December 8, 2022

Your Netflix habit has a carbon footprint, but not a big one, United States News & Top Stories

NEW YORK (BLOOMBERG) – Streaming your favourite hour-long television show is the environmental equivalent of boiling a kettle for six minutes or popping four bags of popcorn in the microwave, according to an industry-backed study from climate group Carbon Trust.

The findings are encouraging to researchers – and good news for streamers such as Netflix, which helped fund the work – because they show the carbon footprint of streaming is smaller than some estimates in the past showed.

Further, the study revealed ways in which entertainment companies can cut the emissions their products generate.

Like most industries, the film and television business is on a mad dash to cut carbon dioxide output, hoping to help mitigate the worst effects of climate change. While streaming a show has less of an impact on the environment than, say, the production of a new movie, companies are looking for any way they can to improve sustainability.

“There was a lot of misinformation and misunderstanding about the carbon impact of video streaming,” said Andie Stephens, lead author of the white paper and associate director at the Carbon Trust. “We therefore wanted to put this into perspective, and help to increase the knowledge and understanding of the impact of video streaming.”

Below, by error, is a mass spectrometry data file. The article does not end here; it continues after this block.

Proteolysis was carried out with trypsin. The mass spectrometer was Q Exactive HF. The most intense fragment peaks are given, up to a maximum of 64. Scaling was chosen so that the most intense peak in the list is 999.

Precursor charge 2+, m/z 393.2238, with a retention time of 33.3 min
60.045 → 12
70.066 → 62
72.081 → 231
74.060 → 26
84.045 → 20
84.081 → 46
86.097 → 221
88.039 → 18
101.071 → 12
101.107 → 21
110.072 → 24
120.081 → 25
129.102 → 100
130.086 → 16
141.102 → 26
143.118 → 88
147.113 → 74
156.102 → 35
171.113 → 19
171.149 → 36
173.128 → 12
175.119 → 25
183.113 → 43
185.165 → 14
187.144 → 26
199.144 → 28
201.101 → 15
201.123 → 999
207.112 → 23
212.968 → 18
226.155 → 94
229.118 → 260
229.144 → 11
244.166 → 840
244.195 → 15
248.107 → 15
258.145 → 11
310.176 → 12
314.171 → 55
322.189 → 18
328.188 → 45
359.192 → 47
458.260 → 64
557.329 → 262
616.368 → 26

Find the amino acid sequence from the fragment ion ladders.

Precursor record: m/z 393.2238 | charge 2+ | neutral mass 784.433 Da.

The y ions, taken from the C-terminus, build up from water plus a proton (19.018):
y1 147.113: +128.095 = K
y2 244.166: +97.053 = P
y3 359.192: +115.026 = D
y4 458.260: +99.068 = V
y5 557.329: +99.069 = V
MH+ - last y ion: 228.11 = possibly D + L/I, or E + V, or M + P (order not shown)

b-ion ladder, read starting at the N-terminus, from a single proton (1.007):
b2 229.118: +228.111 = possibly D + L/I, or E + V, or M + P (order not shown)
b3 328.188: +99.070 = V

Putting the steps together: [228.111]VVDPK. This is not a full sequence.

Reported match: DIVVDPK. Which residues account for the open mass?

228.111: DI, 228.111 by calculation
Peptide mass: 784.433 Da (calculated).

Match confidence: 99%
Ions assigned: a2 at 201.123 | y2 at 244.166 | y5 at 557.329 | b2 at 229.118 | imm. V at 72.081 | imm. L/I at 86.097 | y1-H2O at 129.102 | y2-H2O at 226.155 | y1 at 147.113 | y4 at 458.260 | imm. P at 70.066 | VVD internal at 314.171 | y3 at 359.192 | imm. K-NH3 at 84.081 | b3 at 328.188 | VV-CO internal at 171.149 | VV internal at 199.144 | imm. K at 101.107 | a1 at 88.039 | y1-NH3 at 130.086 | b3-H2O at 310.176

The research found an hour of streaming emits the equivalent of about 55 grams of carbon dioxide into the atmosphere, based on a user in Europe.

About half the emissions come from the device used itself, with larger and older technology harming the environment the most.

The remaining emissions stem from home web routers and distribution networks – with a small volume coming from data centres, the centralised hubs where Internet information is processed and stored.

Researchers behind the white paper also examined whether watching content in high definition had a greater impact on emissions than standard definition. They found it makes little difference.

Further, the sustainability of the business has been improving. While demand for streaming has soared, especially during the pandemic, the amount of energy consumed by those activities has fallen as equipment becomes more efficient and green power rises in popularity.

A group called Dimpact – comprised of media companies and researchers from Britain’s University of Bristol – has been trying to gain a clearer picture of how bad streaming is for the environment.

In March, the Bristol researchers created a carbon calculator. Using the tool, Netflix said in March about an hour of streaming emitted less than 100 grams of CO2 equivalent, similar to the latest findings.

The new report is a “validation of the work that we had done,” said Emma Stewart, the head of sustainability at Netflix.

Separately, Netflix plans to reach net zero greenhouse gas emissions by the end of 2022, a target that means it will offset all the emissions it can’t eliminate by that time. About 50 per cent of Netflix’s emissions come from the physical production of new content, and 45 per cent stems from corporate operations.

The company does not include its customers’ web use in the calculation of its carbon footprint, though Stewart said they can encourage partners to make cleaner devices and customers to switch to so-called green tariffs, which add more renewable power to the grid.

in World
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